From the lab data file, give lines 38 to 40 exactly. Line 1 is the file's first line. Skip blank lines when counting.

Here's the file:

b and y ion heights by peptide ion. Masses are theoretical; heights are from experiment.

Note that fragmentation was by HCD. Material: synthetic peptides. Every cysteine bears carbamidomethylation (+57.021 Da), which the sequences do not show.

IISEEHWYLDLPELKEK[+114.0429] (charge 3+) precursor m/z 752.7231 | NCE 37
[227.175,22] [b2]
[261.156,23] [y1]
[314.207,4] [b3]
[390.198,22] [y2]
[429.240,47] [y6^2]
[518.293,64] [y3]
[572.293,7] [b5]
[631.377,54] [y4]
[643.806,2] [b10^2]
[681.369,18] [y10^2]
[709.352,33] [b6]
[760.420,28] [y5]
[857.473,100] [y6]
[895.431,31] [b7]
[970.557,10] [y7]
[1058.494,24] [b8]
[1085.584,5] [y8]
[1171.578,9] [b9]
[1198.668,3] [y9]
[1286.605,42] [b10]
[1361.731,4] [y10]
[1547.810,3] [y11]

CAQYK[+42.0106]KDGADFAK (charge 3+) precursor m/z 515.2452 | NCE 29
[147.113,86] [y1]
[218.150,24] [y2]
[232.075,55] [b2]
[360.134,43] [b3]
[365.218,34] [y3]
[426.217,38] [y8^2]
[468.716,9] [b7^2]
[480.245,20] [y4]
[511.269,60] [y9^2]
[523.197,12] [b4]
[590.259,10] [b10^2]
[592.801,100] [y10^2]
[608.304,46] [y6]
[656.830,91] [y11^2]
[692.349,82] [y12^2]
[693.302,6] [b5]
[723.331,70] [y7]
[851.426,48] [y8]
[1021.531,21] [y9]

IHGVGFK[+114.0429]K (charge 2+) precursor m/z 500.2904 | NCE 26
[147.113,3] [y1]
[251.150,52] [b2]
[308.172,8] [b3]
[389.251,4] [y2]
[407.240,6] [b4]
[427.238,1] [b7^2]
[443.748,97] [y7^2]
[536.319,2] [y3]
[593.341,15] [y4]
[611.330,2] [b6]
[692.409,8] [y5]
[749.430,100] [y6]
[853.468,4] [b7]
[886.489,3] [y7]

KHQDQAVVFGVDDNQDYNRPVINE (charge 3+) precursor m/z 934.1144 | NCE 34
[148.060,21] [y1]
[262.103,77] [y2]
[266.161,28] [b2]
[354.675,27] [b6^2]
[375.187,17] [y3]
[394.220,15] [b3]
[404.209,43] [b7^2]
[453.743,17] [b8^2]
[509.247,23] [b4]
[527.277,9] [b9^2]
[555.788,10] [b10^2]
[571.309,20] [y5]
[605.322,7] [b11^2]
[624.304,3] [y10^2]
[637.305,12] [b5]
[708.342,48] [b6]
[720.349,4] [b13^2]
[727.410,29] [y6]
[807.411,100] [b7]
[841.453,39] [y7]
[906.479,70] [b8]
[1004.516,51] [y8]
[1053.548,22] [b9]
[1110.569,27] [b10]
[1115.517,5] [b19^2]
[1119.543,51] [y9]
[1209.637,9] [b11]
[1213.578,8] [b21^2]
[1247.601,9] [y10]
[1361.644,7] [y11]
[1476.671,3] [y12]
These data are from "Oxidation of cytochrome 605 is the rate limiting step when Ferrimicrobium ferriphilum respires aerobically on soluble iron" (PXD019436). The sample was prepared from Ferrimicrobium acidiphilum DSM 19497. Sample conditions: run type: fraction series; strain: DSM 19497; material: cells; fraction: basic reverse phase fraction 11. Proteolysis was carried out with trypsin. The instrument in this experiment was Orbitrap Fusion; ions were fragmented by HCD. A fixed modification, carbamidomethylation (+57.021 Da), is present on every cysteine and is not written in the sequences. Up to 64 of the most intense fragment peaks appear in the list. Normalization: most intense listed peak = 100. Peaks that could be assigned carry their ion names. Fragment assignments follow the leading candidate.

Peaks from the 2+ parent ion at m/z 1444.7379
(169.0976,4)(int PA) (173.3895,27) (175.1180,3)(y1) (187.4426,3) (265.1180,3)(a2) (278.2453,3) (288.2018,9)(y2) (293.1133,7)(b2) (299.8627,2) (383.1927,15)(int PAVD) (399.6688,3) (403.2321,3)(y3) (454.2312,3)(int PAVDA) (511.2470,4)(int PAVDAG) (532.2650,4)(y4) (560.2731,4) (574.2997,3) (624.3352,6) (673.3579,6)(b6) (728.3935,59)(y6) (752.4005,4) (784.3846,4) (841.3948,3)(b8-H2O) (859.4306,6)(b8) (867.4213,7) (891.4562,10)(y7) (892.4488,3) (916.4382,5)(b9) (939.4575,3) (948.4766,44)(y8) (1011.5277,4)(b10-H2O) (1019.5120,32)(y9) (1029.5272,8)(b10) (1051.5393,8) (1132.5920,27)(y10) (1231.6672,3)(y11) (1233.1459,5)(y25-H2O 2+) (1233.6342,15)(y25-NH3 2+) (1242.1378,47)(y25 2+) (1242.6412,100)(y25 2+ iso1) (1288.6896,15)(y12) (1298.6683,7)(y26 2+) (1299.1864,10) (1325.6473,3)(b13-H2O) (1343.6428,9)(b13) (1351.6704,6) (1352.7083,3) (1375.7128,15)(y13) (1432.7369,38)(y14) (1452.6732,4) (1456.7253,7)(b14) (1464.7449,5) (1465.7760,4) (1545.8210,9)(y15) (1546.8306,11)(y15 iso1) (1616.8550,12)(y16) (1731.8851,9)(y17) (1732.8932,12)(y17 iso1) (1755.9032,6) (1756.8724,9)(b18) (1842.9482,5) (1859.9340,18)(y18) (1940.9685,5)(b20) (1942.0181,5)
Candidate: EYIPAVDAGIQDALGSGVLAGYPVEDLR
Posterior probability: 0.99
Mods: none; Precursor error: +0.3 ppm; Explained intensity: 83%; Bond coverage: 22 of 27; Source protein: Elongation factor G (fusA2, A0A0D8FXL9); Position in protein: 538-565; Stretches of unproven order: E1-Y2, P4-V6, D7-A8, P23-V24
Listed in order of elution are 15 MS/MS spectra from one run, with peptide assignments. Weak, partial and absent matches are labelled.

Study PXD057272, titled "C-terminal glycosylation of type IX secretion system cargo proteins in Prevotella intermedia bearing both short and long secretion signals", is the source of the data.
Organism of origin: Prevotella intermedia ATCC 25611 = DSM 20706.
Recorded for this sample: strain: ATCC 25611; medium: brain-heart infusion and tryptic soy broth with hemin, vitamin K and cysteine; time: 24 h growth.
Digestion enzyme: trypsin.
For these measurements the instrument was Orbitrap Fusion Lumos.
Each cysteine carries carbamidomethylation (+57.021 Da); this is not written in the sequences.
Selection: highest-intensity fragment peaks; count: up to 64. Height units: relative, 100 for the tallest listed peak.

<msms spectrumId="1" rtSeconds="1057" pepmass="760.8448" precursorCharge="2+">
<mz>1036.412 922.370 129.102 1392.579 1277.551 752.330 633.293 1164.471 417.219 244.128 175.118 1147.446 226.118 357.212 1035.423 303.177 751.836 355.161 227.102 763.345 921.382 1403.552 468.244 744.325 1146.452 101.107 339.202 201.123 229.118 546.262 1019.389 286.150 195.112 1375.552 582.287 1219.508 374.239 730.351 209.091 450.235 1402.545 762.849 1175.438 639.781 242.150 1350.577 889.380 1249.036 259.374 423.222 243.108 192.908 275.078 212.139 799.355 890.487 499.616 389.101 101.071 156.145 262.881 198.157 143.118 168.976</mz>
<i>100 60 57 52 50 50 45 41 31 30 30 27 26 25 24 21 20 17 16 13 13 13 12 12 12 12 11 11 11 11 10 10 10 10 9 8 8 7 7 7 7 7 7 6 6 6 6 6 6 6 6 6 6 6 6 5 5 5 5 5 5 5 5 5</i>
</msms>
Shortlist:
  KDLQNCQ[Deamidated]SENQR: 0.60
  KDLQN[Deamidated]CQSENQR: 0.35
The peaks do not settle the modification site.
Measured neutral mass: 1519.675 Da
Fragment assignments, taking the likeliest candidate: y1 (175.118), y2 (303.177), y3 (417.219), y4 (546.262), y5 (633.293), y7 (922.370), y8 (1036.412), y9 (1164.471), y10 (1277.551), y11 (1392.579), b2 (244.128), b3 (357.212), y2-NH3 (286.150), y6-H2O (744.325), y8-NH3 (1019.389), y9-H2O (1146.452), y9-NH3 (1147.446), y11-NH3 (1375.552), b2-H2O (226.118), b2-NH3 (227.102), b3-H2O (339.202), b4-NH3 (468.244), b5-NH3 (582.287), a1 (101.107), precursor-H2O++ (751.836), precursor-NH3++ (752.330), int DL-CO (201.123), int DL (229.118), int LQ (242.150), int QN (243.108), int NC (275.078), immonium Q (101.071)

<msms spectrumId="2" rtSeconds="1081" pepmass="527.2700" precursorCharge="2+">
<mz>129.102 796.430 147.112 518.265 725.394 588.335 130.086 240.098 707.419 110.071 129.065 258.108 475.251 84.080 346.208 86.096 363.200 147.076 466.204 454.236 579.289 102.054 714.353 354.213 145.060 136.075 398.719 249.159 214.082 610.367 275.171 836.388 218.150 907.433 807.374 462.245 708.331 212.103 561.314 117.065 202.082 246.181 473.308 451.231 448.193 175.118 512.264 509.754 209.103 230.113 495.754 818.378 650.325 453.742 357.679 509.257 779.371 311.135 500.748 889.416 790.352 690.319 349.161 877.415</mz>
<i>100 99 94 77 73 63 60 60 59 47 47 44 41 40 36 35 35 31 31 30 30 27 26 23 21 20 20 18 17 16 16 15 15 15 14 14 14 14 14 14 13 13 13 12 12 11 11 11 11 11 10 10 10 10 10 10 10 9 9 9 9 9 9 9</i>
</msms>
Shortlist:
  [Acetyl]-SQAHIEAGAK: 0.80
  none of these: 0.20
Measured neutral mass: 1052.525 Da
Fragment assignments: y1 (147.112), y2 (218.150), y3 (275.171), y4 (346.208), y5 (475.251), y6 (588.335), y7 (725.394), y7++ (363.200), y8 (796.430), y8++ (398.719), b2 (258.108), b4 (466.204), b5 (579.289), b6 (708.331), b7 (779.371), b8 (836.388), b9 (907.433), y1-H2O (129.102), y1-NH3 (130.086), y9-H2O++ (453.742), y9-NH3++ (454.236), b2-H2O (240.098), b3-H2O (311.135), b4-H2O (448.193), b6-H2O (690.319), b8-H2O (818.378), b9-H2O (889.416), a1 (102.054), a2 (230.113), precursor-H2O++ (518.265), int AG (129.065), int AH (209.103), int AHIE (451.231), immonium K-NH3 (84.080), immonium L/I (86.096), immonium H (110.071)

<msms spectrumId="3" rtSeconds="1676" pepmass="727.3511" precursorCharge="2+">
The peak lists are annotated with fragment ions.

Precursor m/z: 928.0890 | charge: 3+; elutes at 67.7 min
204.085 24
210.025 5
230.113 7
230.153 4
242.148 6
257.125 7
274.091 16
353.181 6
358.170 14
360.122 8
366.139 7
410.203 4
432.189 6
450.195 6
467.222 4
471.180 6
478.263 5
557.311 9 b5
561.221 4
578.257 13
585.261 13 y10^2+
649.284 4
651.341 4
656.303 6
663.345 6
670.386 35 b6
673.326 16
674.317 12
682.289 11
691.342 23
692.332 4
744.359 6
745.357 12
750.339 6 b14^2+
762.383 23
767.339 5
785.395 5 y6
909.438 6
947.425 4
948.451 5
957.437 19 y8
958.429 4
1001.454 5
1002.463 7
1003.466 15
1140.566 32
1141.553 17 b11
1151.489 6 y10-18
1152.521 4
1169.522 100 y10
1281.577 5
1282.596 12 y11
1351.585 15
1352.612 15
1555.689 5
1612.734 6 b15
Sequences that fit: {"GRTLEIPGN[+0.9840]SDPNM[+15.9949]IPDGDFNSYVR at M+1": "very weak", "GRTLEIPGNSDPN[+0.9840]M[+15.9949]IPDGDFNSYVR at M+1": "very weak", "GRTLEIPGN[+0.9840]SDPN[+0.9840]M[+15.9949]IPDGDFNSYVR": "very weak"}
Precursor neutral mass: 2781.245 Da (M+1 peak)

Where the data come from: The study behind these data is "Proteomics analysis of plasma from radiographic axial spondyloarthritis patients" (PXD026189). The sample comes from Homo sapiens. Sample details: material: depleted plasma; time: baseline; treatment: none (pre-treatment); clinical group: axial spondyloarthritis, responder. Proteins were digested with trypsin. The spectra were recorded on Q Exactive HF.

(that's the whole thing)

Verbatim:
[592.801,100] [y10^2]
[608.304,46] [y6]
[656.830,91] [y11^2]